In 2020, in the days leading up to Rosh Hashanah, the Jewish New Year, I found myself mending. My envisioned quick photo essay about a jacket became a long poem.
Honey! Your fire calling red tag Levi’s jacket has new life. Who knows how long you’d left it on the wood peg by the door among the venerable storyteller tweed, the camping jackets and your favorite Tilley hat? Drawn to soft well-loved denim almost in a similar way as I was to you! I did take it up one day and curiously fit myself into its wide sleeves and too broad shoulders only to find a gaping hole over the heart side which no doubt led you to retire it years ago but never throw it away. Another wish list item longing for attention or repair, perhaps? Or just like a story hanging in a cave, a cloak awaiting its right moment to be held, considered, voiced, told, it just floated there, on ‘your side’ of the doorway . . . so long that ‘your side’ has now become mine. Who knew it would take so much daring for me to even pick up each item you wore? To commune with each, cherishing its scent and subtle heft in my hands? Most jackets I immediately returned to their peg-place clearly not yet ripe, either in themselves or in me, to be touched. Some went swiftly into the box for offerings to others. But this one, which I remember around you, holding you, nuzzling up around your neck, open and shifting as you called fire, sometime at the very, very beginnings of our deep-well, steadfast, ever-amazing love . . . This one captured me. But I felt it would be someone else to be the one to sew it or repurpose it, not me. With sorrow, I folded it up into a box marked repair or give away. And there it stayed. Through hours of sorting and avoiding sorting. Through eons of days that have made up this year beyond all years. Through autumn and winter into the pushing through of spring- time bud by bud. Through the deep interior indwelling of breath honored ever more tangibly, more respectfully, with more sanctity in these seven months of sheltering from Covid, from callousness, from the hatred that killed George Floyd body to body, that tore all our hearts apart world wide in ways that no one can ever repair except with fully fidelious care. Care that acknowledges wounding for the truth that is, that pauses in the stillness to absorb the sanctity in scars, that opens its senses to the air and now notices, as if newborn, how fragile fresh air is, how vibrated by greedy aircraft, how harmed by sooty particles from millions of acres of fires, how ragged and rugged this life on earth, and how inevitable this moment. As if to take down everything now, everything rigged and rigid, down, way down, off its statued pedestals, off its museum walls, out of its antiquated error-ridden frames. And so it seems it was with you and this: You bid me, through the weaves of this cloth you loved, the denim, longing, calling, yearning for proximity to flesh and blood, to song and bone. The denim began to whisper, insistent as a late summer mosquito sensing its time was nigh . . . Pick me up, make me new. Refresh my soul, wear me in love. Bring me alive through your hands and with you. For you are my bride, my always bride, for you will always be my bride. Can you see? You can do this. See what arises? From ashes. Dare. Breathe . . . The whisper continued so constant it became its own drone, a tone almost imperceptible which none- the-less built over a series of days like a pond simmering with algae bubbles when the sunlight is right. And so it was that in a moment of not-thinking I was drawn to the small room where I found the box with the jacket well-folded on top. I lifted it and beheld you as I ever so gently slipped it into my hands, retrieved from the land of grieve and give-away to save. From abandon to have and hold. From neglect and forget to I will cherish you always. I heard its song: Claim this place, it sang. Claim this thing. This is yours. This is your home. Put it on. And so I softly shifted myself into its sleeves, shouldering its weight, having forgotten about the tear, amazed I had ever made this garment an orphan! Why would I reject it? How could I neglect to notice its every texture and fold had brought you so much practical warmth and pleasure and loyal comfort. Its blues in gorgeous hues of indigo and sky, its frayed places of rending full of mystery. No one will ever know the how and why. Take this task, take it up while there’s still time, it sang. While there’s patience. While you still taste us. And so it was I found my heart clothed in warmth, in balance, more snuggly and closely held than I could have dreamed. I listened to its wishes and went up into the loft, called by my mother’s sacred things to see if embroidery thread might be among her sewing notions. And yes! Here. And down the ladder steadily, with care, listening. Pausing to bring thread and cloth together in amazed delight to see how close the colors wed. And then like tinker bells, the needles called from their jumbled place in the drawer amidst unneeded medicines and beads yet to be strung. There among this place of findings, amidst the maybe and maybe not, a lone darning needle said: let me be the one! And we sat for hours in the rocking chair, as I found my way to stitch the time, realizing as I began that it was the one year anniversary of your return from the emergency room, your last return home. They had kept us there all day and sent us on with a remedy that required us to keep vigil all night. So we watched Bohemian Rhapsody and wept and wept and wept for the music and the mystery and the magic of living so fully in song when one is called to court rhapsody in this strong and tragic, fragile life. And you let me hold you, wracked with weeping, let me tell you all about how it really was for me when you’d almost died five months before. Honey, you let me cling to you like arctic ice must daily seek to hold fast to its ancient home, slipping and resisting slippage until it can cling no longer. A whole year has passed now. As I breathe and stitch and feel into the every day between that day and now, between you and me and us. I look down at my hands and with ancestral satisfaction growing stronger with each stitch I hear and under- stand. I receive and honor your gaesh: Weave this seam for three days. Find a bead to make the suture shine. Wear it well into the New Year. For it soon will be the Birthday of the World. And you will have this old new garment and me to shelter you and bring you to the new time. To hold you as you honor my forever flight, my first yahrzeit, and call a fire and let me go on a little further, knowing I will love you always, close and from afar, watching you as you rise and fall and dance into the year arising, sure as a needle through the cloth of time, as my heart beats now as earth herself, as your lips part to drink in the blessing kiss and greet this new year’s very first shape of moon. (Port Townsend, WA US) Hear Judith Kate reading Denim Blues - For Daniel.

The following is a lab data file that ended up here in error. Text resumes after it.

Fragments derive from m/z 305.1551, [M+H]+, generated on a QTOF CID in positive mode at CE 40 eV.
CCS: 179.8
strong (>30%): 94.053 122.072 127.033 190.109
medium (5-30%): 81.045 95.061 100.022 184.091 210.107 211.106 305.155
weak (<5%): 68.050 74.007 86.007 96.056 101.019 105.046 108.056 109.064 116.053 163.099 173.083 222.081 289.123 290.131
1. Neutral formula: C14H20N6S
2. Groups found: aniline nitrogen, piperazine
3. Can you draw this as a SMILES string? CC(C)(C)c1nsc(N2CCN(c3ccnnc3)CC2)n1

Judith-Kate Friedman inhabits the flinty places where art, activism, ritual and oral tradition collide. She sings, composes, writes, curates spaces, produces events, gives concerts, tends hearth-fires and occasionally makes records. Her vision for 2021: kindle kindness, expand cross-generational collaborations, champion rarely-heard voices, awaken artistry, catalyze justice.
Poem and photos © Judith-Kate Friedman 2021.